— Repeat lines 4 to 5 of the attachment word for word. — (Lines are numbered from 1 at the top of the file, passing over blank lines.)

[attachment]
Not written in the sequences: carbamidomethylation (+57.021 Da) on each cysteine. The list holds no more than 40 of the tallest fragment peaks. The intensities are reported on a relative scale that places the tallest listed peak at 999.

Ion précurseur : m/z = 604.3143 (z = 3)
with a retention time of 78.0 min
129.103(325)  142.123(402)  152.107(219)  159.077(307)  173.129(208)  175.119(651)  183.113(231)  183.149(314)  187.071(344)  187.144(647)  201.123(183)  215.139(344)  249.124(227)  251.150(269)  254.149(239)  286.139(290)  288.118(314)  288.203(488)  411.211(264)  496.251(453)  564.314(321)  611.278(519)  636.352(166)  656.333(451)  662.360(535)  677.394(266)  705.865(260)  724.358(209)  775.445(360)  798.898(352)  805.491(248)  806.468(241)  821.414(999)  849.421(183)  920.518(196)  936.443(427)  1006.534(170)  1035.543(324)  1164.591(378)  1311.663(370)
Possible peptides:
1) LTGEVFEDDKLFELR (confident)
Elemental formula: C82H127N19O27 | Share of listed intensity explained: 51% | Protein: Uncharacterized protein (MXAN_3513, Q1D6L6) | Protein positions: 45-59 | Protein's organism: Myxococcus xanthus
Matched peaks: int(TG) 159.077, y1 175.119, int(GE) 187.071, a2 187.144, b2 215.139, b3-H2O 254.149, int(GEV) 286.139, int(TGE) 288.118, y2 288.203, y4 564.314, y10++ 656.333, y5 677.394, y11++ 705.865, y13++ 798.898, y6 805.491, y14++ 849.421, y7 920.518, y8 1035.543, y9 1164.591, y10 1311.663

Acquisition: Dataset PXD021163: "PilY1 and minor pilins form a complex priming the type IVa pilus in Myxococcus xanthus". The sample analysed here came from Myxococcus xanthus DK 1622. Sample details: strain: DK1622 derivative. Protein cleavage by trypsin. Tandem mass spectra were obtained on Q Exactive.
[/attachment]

129.103(325)  142.123(402)  152.107(219)  159.077(307)  173.129(208)  175.119(651)  183.113(231)  183.149(314)  187.071(344)  187.144(647)  201.123(183)  215.139(344)  249.124(227)  251.150(269)  254.149(239)  286.139(290)  288.118(314)  288.203(488)  411.211(264)  496.251(453)  564.314(321)  611.278(519)  636.352(166)  656.333(451)  662.360(535)  677.394(266)  705.865(260)  724.358(209)  775.445(360)  798.898(352)  805.491(248)  806.468(241)  821.414(999)  849.421(183)  920.518(196)  936.443(427)  1006.534(170)  1035.543(324)  1164.591(378)  1311.663(370)
Possible peptides: